Cut down on replacements by alternating between multiple pairs so one pair doesn’t wear out too quickly and let your pointe shoes air out between classes and performances. Also, use a hardener to make your shoes more sturdy and keep them from absorbing too much moisture. But if you’re going too far over your box when rising en pointe, experiencing a flattened box or feeling too much discomfort, your pointe shoes are probably dead and need to be laid to rest.
The right bag is essential for a dancer on the go, but even your favorite gym bag will wear out eventually. Dancers who refuse to toss out an old bag risk persistent odor, and the spread of bacteria, which could lead to illness, mold and mildew. Air out your dance bag after class and store your shoes in separate, smaller baggies to keep the inside smelling fresh for as long as possible.
First things first: if you haven’t invested in a good-quality reusable water bottle, get on it. Americans buy 1 million plastic water bottles a minute and only recycle 23% of them. In addition to being terrible for the environment, these bottles are also bad for your health. Though most disposable plastic bottles no longer contain BPA and can technically be used more than once, thinning and small cracks are a breeding ground for germs and other health threats.
Once you make the transition to reusable water bottles, it's still important to make sure you don’t keep the bottle beyond its lifespan. Replace reusable plastic water bottles once a year. Glass and stainless steel bottles last longer and should only be replaced once they show noticeable signs of wear and tear like scratches or cracks. Watch out for unpleasant smells or mold buildup in your water bottle (sometimes mold can accumulate out of sight under your bottle’s cap), as continuing to drink out of a moldy water bottle can cause illness.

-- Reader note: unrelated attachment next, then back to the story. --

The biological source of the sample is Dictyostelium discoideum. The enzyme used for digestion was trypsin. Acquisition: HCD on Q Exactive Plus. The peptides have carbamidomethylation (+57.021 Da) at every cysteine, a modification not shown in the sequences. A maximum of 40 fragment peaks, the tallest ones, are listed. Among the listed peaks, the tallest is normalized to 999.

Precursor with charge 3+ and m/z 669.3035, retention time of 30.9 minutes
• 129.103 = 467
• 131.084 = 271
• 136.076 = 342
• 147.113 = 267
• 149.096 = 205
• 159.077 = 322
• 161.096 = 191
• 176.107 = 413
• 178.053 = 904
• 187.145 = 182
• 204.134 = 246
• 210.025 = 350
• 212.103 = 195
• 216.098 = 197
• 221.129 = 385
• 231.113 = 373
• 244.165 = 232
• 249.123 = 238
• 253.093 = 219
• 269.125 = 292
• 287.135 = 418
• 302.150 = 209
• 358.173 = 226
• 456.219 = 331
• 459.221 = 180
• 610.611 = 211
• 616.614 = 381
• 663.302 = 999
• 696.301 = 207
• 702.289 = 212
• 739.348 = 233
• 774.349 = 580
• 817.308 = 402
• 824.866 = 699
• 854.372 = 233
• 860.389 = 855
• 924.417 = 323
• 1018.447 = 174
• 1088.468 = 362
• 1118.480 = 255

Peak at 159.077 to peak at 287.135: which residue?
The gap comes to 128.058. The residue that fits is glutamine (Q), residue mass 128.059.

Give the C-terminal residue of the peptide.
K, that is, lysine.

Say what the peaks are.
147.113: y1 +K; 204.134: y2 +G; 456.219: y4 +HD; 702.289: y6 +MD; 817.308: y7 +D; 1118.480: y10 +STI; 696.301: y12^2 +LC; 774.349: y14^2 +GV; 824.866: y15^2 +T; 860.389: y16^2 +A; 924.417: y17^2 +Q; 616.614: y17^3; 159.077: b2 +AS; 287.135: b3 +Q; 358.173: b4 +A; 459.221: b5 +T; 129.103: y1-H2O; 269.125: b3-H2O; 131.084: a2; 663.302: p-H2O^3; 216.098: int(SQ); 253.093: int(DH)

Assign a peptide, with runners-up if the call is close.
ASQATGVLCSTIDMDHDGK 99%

A few other things to keep in mind
Hand wash your dance clothes in cold water - According to cleaning expert Jolie Kerr, activewear is made of stretchy material that may not mix well with detergent and other laundry solutions. Hot or heavy-duty wash cycles can also damage the fabric or cause shrinking.
Air dry, air dry, air dry - Drying your dance and workout clothes in hot air might leave them feeling toasty, but you may not be able to get into your favorite leotard again because it shrunk or got damaged in the dryer. Air drying is your best bet for keeping your dancewear fresh for longer periods of time, but if you must use a machine dryer, choose a low heat setting.
Stop odors before they have a chance to settle in - After a sweaty class, workout or rehearsal, Kerr suggests soaking your dance clothes in cold water and vinegar to minimize odors. Another tip – spray your clothes with vodka and let them air out before washing them.
Start Your Dance Year Strong
Your personal style is a reflection of you and what you wear to the dance studio is no exception including your Apolla Shocks. Follow these tips to show you care about your dance life inside and outside the studio. Your body, teachers and fellow dancers will thank you!